Despite this, the daylight is already fading once we have the chance to walk around the city. We look around Heroes’ Square, and then on to the Fisherman’s Bastion, a neo-Gothic/neo-Romanesque terrace which provides a wonderful vista of the old city, as the lights come on. Then we’re back to the boat for a gala dinner, and a performance of Hungarian folk music and dance to mark our final evening.
We didn’t get to see the Shoes on the bank of the Danube due to the rescheduling of that final day. Our Hungarian tour manager couldn’t speak of this, of its history and meaning, and of the fact that people still leave flowers there, without choking up. I will record it even though I didn’t see it for myself.
Film director Can Togay and sculptor Gyula Pauer created this memorial on the east bank of the Danube. Many Hungarian Jews were murdered even before the Nazis occupied Hungary in 1944. But in those last months of the war, as the Red Army surrounded Budapest, the murder of those who remained was regarded as an urgent priority, hampered by the fact that they could no longer deport to the death camps. So, with the help of the fascist Arrow Cross militia, 3,500 people, including 800 Jews, were taken to the banks of the river, ordered to take off their shoes, and shot, so that they fell into the river.
This trip has been full of such contrasts. The picturesque alongside the reminders of genocide. The Communist concrete blocks alongside the baroque. If I get the chance to come back to these cities, it’s these contrasts that I will want to explore. I want to find the Stolpersteine in all of these cities, as I sought out the plaques on the walls of Paris that tell of resistance and persecution. In these cities that embody our notions of culture, of beauty, of civilisation, people were rounded up, herded into ghettos, deported to camps and murdered because they were Jews, or Roma, or gay, or communist, or because they opposed the murderous ideology that would destroy people because of who they were. That history is ever more vital, as so many European nations seem to be drawn to nationalism and xenophobia once again.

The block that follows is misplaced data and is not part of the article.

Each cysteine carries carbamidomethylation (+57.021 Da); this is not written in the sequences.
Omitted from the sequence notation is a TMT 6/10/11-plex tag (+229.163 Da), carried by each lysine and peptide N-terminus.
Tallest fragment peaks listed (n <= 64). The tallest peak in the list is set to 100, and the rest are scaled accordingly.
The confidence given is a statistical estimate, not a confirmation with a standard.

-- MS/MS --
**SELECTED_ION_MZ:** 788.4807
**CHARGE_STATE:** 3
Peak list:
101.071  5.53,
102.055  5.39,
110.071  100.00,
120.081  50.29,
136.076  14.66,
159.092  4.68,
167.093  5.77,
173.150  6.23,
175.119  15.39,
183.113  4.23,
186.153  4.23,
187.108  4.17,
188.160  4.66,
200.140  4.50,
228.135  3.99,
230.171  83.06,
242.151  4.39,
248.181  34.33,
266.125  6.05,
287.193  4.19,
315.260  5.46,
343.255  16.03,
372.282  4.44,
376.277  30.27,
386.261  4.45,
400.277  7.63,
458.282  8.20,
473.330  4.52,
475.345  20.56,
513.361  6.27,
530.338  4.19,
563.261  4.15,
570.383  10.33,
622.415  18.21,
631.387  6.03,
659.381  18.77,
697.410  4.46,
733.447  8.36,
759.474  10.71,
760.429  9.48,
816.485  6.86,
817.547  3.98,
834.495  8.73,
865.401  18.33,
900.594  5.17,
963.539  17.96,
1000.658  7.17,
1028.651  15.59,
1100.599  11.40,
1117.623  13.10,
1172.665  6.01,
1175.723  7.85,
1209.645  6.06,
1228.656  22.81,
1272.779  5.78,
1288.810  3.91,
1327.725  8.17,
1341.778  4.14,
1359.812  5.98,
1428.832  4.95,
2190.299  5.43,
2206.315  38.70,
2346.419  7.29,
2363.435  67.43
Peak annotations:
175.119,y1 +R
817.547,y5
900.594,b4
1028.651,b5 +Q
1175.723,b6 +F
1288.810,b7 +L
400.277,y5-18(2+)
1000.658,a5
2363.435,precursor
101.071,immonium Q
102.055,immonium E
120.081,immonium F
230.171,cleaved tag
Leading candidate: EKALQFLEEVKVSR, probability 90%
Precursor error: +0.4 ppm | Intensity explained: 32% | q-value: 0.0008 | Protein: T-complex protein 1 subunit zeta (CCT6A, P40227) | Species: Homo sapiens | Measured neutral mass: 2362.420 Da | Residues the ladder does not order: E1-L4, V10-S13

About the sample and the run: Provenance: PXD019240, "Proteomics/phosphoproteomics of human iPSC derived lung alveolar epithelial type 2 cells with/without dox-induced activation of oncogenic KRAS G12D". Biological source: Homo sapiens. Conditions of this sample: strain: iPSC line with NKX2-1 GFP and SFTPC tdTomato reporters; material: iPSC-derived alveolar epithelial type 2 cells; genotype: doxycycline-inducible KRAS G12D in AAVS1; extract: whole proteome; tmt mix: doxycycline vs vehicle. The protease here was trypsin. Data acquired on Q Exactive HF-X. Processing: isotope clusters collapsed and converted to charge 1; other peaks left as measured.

It was poignant to be in Europe on the centenary of the Armistice, and to recall that the young men in those three nations who would be commemorated would have all fought against ‘us’. I thought of this again watching Kevin Puts’ opera Silent Night at Leeds Town Hall, which portrayed the 1914 Christmas truce through the voices of German, French and Scottish soldiers.
And I thought, with sadness and anger of how our union with all of those European nations is portrayed as something that oppresses and exploits us, rather than something from which we gain immeasurably, economically and culturally and in so many other ways. And I so wanted to dissociate myself from my government (and opposition) and from so many of my compatriots as our tour managers and guides made reference to Brexit, ironically, regretfully, in bafflement and in hurt.
So if I can I will go back, to Bratislava, Budapest, Vienna, and wander around in the way I enjoy, looking for the places where history bubbles up into the present.
I’d also love to go back on the river though, to recapture that sense of peace.